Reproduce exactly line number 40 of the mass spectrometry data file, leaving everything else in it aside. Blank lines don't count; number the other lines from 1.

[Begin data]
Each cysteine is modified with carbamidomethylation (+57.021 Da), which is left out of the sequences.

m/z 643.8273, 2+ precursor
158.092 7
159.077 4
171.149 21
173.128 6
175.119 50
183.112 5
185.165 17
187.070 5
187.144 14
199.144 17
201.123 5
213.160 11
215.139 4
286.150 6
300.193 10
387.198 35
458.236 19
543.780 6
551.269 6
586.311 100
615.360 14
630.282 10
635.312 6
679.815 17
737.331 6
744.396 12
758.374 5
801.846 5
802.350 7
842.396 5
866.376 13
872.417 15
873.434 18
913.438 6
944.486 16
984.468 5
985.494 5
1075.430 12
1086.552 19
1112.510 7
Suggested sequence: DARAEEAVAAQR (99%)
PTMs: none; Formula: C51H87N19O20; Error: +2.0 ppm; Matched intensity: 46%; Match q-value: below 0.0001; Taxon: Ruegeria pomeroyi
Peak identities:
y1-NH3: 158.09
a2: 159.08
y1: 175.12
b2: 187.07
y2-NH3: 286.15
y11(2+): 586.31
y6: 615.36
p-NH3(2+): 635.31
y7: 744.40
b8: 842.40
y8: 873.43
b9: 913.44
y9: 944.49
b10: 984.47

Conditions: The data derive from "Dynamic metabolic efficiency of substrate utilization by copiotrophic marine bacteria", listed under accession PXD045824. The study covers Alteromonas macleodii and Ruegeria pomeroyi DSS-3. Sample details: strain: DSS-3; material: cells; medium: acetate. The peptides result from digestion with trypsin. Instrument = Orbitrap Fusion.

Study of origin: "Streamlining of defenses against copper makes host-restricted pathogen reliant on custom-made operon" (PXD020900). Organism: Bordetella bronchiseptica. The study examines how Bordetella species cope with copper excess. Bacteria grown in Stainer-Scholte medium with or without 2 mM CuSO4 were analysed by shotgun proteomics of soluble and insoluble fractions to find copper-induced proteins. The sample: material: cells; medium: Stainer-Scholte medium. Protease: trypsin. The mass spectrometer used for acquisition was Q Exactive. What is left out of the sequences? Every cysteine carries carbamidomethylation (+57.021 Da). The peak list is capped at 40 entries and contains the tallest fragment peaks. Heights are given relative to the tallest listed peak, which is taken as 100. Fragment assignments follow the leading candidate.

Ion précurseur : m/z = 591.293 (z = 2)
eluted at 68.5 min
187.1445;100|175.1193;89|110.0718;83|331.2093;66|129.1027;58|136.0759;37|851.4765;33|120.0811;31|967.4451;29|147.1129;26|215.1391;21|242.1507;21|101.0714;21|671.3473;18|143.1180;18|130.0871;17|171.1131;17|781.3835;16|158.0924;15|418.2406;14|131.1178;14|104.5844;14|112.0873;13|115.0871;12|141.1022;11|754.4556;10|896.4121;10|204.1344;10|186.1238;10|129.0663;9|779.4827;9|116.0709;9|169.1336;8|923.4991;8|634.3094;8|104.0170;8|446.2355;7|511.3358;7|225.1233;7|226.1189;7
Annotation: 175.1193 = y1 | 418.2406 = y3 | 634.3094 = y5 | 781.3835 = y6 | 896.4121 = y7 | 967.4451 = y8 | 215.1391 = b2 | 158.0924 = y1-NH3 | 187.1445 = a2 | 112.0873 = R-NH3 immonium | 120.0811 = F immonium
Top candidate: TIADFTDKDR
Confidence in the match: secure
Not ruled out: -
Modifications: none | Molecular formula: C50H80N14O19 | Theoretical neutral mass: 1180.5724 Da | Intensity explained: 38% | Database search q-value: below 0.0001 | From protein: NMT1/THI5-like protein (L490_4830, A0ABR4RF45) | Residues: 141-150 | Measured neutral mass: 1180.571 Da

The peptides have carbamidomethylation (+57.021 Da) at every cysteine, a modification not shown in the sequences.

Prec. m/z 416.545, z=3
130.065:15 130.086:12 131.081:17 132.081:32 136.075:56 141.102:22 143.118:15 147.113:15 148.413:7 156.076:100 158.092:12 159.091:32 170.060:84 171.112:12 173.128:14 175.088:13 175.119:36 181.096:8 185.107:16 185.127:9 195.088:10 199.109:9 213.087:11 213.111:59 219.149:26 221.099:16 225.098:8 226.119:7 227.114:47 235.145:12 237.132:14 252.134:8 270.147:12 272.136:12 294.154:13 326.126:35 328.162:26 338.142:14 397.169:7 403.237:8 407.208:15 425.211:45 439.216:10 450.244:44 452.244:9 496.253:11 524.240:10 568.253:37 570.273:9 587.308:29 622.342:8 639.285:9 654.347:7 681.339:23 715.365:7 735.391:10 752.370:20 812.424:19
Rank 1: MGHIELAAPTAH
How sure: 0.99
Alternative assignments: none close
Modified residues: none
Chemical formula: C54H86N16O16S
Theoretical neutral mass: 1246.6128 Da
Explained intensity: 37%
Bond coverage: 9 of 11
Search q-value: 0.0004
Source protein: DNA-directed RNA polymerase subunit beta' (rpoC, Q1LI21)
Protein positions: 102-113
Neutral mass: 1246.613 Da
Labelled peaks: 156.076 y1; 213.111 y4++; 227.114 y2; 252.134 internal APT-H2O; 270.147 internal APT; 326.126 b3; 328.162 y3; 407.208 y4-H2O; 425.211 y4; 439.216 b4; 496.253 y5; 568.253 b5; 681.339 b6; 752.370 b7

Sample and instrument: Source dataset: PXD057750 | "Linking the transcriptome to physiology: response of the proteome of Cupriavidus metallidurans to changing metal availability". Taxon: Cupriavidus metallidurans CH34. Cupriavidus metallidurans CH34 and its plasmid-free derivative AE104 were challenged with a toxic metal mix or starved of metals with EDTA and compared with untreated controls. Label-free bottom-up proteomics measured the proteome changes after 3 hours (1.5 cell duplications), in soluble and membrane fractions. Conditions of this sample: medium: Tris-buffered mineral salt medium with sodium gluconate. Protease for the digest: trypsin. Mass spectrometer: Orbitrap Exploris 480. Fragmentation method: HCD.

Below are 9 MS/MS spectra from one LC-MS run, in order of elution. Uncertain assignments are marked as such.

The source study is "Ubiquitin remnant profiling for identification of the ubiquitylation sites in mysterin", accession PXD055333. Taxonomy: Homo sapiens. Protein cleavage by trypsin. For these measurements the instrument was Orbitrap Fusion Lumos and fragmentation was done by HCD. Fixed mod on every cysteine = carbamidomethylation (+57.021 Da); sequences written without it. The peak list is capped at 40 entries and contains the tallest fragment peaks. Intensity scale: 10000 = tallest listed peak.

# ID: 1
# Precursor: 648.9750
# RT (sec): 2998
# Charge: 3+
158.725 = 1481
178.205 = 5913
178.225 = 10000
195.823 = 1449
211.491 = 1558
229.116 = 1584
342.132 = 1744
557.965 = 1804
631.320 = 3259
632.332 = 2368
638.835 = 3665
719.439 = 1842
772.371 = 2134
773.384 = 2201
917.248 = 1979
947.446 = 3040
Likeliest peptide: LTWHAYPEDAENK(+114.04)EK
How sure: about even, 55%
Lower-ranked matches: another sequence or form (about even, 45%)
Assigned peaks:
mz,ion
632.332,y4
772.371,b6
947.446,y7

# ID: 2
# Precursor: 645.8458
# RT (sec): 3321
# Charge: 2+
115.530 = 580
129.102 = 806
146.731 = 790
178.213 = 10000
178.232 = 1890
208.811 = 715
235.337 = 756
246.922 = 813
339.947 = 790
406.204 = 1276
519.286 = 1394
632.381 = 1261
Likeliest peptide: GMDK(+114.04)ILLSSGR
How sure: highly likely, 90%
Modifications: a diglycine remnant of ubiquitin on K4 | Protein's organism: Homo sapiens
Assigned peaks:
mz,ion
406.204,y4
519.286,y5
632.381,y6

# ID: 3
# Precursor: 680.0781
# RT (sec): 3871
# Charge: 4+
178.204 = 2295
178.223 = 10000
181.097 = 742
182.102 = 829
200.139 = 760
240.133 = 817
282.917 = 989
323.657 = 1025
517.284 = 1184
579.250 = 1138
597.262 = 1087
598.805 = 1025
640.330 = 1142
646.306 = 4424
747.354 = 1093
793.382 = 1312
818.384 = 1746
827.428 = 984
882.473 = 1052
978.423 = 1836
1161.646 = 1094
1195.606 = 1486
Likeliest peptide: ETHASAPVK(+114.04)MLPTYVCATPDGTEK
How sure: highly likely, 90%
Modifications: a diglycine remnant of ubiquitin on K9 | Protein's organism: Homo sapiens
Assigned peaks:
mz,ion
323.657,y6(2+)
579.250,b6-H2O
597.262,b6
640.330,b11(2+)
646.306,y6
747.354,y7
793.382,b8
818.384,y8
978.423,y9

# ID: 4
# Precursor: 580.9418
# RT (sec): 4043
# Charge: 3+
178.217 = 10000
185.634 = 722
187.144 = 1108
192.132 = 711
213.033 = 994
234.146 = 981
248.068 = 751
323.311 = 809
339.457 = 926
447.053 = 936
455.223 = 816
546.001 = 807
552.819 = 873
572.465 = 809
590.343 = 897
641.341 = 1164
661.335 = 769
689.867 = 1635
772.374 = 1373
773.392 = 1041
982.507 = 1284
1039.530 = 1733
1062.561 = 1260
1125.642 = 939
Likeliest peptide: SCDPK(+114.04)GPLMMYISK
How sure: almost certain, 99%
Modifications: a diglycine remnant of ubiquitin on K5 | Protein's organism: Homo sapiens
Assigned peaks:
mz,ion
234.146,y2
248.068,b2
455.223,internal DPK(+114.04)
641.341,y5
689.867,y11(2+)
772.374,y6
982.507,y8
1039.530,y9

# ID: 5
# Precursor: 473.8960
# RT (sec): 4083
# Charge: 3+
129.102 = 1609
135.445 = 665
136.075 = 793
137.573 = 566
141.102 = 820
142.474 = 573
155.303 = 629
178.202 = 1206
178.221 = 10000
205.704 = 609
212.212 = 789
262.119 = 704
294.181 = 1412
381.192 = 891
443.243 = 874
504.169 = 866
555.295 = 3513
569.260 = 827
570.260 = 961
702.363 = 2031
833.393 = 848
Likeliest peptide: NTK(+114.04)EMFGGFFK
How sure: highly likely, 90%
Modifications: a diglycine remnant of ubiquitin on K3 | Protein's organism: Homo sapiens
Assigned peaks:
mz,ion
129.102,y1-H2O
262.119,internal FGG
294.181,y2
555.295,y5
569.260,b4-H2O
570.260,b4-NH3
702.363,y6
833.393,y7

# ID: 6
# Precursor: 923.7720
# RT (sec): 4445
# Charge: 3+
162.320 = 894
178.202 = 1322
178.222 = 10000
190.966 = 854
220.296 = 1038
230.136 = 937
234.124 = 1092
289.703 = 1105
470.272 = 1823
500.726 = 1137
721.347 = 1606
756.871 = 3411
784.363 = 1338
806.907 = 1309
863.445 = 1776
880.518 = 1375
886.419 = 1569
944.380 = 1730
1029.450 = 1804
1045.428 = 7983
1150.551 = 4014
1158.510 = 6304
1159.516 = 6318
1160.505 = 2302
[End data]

1075.430 12